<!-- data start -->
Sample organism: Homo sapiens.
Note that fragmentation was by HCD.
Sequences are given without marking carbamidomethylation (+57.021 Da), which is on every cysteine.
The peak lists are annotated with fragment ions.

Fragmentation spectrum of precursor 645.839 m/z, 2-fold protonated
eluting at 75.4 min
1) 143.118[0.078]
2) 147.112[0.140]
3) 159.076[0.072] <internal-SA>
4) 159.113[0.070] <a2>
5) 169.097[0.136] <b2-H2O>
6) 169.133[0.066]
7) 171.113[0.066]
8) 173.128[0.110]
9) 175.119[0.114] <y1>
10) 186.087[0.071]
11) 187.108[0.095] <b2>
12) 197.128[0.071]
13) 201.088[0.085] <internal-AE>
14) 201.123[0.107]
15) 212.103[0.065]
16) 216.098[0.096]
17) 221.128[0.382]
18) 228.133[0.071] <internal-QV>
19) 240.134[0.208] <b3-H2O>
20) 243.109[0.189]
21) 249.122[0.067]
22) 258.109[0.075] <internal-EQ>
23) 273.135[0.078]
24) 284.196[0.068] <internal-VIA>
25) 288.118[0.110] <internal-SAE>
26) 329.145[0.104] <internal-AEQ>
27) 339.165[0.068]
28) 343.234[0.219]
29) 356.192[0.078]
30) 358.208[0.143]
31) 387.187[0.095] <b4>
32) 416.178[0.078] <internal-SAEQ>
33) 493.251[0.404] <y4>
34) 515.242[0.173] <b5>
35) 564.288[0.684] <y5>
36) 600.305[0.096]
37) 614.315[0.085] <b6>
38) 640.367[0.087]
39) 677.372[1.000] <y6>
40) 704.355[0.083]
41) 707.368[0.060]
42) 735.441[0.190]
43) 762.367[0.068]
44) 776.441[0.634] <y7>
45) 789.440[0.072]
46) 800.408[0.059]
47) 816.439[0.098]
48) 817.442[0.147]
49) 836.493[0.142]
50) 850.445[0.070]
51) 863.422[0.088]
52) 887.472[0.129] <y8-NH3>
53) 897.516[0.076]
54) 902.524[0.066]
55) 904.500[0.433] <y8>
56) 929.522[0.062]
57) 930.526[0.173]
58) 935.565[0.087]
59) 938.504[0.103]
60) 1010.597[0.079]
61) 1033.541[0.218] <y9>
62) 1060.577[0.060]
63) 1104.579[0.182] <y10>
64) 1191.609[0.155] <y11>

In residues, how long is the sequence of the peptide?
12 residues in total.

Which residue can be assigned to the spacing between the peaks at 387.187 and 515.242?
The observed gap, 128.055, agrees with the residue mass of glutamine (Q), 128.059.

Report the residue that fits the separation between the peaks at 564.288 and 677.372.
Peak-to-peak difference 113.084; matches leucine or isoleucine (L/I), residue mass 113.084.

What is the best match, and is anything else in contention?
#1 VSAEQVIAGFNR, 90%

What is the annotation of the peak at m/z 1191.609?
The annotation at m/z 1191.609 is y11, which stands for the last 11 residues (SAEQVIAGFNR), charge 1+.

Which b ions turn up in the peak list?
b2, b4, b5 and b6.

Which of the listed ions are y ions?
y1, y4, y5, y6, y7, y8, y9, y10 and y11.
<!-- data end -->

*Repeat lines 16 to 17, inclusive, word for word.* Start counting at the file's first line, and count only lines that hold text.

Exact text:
10) 186.087[0.071]
11) 187.108[0.095] <b2>